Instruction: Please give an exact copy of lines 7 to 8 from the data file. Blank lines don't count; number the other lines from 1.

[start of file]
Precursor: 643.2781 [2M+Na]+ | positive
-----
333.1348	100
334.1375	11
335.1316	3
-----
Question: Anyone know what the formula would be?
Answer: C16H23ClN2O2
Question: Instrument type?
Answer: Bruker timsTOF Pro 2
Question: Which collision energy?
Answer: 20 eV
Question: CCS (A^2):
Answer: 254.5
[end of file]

Question: Anyone know what the formula would be?
Answer: C16H23ClN2O2